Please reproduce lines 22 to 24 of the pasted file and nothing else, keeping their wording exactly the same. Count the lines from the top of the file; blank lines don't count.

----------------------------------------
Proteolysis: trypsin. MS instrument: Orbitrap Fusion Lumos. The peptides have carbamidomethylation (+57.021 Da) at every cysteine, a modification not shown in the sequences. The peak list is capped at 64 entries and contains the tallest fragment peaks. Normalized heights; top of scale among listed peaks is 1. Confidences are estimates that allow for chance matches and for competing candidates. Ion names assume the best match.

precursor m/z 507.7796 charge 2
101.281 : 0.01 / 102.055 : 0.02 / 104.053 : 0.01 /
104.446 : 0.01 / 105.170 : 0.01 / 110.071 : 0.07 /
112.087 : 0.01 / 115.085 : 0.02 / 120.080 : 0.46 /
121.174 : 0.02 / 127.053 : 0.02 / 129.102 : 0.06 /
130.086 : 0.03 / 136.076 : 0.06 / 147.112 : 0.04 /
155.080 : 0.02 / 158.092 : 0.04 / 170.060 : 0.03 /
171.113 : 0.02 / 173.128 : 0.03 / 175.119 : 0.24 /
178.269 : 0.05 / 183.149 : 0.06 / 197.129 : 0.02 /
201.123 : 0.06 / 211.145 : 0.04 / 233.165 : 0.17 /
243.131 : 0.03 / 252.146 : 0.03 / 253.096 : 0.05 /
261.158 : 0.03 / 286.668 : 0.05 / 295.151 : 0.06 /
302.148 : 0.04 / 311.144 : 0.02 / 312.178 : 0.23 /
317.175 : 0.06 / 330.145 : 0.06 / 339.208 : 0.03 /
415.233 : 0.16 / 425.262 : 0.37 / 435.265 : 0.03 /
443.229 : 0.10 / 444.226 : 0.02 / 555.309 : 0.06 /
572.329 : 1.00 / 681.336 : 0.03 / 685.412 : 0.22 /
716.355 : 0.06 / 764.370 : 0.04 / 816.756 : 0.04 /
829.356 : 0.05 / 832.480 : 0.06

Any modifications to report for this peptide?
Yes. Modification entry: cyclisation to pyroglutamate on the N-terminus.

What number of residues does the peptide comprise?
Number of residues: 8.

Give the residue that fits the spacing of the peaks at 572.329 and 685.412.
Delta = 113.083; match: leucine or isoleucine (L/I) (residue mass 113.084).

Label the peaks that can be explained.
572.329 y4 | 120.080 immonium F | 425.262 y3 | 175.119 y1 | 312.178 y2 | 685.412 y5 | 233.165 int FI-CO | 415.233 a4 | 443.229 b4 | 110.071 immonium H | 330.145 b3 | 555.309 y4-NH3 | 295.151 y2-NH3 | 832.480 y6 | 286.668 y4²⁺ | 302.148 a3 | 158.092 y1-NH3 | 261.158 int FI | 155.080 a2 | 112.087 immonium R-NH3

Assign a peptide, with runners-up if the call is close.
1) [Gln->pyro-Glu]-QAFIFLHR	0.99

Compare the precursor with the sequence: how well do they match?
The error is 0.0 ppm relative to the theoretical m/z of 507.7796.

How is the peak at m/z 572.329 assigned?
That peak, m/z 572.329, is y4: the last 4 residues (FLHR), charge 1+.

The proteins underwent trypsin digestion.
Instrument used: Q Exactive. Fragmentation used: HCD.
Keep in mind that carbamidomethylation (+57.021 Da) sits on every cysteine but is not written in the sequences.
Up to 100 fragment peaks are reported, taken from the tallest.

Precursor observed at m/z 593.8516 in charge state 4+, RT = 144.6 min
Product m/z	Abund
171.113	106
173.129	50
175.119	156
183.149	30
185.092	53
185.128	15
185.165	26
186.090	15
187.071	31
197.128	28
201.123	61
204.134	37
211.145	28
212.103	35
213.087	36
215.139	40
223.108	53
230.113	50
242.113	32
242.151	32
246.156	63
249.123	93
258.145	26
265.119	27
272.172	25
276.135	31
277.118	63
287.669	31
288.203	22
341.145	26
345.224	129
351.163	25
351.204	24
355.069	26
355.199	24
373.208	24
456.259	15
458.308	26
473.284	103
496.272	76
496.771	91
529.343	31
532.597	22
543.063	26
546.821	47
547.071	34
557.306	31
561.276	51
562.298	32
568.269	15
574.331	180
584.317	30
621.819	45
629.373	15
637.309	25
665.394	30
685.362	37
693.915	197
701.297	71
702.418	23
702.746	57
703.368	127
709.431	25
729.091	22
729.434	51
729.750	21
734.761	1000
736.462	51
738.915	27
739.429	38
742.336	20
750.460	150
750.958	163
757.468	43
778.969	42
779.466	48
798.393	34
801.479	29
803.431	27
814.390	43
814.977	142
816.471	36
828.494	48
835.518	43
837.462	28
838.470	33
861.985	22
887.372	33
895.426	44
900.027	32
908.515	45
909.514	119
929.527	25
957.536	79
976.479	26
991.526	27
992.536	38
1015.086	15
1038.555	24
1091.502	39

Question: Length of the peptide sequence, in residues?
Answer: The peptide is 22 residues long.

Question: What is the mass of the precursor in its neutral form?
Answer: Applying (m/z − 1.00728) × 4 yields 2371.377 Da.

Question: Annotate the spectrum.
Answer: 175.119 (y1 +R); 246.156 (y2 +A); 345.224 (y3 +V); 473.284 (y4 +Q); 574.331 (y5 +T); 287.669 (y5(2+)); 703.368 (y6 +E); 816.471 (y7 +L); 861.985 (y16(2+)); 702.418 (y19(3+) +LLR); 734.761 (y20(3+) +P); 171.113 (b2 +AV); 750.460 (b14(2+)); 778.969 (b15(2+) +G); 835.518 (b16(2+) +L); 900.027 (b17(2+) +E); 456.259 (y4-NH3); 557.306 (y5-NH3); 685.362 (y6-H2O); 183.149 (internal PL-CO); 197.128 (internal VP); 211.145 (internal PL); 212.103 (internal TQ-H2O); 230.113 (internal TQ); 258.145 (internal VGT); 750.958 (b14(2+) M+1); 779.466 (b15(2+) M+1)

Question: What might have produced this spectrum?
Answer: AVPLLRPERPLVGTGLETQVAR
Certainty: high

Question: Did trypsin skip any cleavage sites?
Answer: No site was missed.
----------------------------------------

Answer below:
Yes. Modification entry: cyclisation to pyroglutamate on the N-terminus.

What number of residues does the peptide comprise?
Number of residues: 8.